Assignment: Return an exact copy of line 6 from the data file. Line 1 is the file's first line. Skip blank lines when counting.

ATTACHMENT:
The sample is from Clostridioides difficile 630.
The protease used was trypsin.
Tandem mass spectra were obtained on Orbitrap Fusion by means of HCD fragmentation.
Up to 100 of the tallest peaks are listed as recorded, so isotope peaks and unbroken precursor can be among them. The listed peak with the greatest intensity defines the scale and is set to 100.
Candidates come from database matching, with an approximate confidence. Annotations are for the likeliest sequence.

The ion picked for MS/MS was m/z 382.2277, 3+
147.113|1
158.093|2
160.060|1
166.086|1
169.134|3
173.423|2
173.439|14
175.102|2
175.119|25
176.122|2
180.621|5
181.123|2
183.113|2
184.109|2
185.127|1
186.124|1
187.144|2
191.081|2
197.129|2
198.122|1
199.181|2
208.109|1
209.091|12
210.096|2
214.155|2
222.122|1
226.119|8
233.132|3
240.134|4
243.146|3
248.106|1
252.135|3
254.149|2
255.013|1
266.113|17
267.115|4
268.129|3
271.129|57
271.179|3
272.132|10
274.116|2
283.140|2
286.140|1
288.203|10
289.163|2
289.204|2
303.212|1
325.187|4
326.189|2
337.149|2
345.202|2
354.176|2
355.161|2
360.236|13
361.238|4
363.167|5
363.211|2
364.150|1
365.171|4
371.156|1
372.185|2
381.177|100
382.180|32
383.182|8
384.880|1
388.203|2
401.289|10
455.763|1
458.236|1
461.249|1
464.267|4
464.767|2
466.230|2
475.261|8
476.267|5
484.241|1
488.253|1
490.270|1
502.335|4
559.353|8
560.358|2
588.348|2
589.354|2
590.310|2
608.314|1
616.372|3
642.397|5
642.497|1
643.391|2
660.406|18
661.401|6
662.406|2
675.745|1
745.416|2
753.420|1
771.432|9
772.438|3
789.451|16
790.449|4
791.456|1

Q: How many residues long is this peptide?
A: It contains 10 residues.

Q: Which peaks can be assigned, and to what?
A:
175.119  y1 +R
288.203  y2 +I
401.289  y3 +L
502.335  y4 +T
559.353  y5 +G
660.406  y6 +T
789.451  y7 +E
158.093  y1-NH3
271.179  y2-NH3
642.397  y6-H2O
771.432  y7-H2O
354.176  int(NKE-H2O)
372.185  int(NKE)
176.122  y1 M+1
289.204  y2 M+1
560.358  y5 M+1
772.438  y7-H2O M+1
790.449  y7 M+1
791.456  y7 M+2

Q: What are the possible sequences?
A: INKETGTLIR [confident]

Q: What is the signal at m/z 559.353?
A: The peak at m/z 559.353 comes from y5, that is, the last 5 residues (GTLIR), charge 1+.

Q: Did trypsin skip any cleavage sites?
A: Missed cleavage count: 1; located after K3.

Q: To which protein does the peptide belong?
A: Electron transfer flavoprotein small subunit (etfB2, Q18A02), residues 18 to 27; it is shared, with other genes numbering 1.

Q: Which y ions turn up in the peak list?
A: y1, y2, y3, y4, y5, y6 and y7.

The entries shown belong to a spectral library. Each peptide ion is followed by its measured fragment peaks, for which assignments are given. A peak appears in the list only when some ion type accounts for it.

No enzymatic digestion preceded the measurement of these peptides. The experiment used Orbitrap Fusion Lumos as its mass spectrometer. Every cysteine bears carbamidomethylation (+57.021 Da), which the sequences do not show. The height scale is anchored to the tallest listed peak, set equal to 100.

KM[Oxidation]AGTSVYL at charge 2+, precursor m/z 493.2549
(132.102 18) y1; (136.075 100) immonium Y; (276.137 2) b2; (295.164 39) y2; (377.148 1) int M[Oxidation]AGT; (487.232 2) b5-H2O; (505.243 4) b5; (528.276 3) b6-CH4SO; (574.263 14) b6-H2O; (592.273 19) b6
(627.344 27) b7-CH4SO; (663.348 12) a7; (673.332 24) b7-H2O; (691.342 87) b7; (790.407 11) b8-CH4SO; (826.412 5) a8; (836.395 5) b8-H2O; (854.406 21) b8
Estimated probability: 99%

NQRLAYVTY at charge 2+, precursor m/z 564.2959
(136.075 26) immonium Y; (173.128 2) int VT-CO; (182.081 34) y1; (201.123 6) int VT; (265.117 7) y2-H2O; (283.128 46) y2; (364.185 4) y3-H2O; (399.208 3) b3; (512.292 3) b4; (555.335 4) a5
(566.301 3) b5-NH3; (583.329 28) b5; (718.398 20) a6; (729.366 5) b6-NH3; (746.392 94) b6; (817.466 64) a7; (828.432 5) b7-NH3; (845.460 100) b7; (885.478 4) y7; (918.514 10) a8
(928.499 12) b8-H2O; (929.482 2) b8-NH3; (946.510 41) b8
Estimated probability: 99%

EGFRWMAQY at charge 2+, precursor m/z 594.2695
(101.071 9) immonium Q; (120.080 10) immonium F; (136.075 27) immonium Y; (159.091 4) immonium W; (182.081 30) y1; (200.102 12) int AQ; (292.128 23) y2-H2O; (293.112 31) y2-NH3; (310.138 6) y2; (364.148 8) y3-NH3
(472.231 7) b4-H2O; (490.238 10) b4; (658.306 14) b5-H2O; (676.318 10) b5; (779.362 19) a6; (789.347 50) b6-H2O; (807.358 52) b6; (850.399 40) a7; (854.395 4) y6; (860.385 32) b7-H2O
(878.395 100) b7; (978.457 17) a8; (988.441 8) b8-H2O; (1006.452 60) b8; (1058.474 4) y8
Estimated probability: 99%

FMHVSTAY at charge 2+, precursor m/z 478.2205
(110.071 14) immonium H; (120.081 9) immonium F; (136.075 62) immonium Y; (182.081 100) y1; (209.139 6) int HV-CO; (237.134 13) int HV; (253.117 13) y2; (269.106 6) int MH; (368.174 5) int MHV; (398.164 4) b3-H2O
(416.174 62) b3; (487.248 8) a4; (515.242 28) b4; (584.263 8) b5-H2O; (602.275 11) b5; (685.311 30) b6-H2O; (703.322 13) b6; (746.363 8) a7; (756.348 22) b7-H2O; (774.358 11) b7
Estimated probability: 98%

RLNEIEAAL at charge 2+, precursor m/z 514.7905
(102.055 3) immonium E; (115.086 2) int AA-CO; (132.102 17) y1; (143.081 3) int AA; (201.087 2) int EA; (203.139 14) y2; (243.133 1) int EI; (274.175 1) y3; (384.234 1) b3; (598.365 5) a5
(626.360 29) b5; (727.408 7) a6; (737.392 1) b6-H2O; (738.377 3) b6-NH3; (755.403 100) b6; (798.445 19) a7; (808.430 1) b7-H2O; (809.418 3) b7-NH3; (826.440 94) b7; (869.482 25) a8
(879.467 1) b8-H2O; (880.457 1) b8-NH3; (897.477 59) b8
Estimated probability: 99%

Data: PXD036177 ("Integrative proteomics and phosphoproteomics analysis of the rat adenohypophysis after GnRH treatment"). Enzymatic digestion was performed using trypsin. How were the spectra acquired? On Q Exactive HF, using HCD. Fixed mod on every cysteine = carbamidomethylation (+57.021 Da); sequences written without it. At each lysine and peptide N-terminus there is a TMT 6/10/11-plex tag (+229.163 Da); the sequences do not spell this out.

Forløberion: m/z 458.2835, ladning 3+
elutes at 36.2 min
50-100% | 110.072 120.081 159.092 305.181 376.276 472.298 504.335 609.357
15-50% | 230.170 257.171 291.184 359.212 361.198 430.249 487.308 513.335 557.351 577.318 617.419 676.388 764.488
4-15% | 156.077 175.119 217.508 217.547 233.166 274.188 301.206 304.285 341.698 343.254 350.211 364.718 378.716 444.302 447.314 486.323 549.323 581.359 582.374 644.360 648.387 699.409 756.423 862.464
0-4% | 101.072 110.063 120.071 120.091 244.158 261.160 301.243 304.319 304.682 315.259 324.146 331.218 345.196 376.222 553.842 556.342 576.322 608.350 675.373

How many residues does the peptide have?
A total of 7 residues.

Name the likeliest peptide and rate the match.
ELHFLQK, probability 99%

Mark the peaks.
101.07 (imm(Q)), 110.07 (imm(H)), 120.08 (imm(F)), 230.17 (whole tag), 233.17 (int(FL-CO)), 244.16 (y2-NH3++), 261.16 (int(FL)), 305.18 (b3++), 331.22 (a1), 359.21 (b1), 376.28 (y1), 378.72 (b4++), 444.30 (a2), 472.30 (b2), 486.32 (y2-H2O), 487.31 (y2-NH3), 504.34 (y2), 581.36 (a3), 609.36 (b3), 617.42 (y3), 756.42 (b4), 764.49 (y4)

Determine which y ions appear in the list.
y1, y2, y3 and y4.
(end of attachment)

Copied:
The ion picked for MS/MS was m/z 382.2277, 3+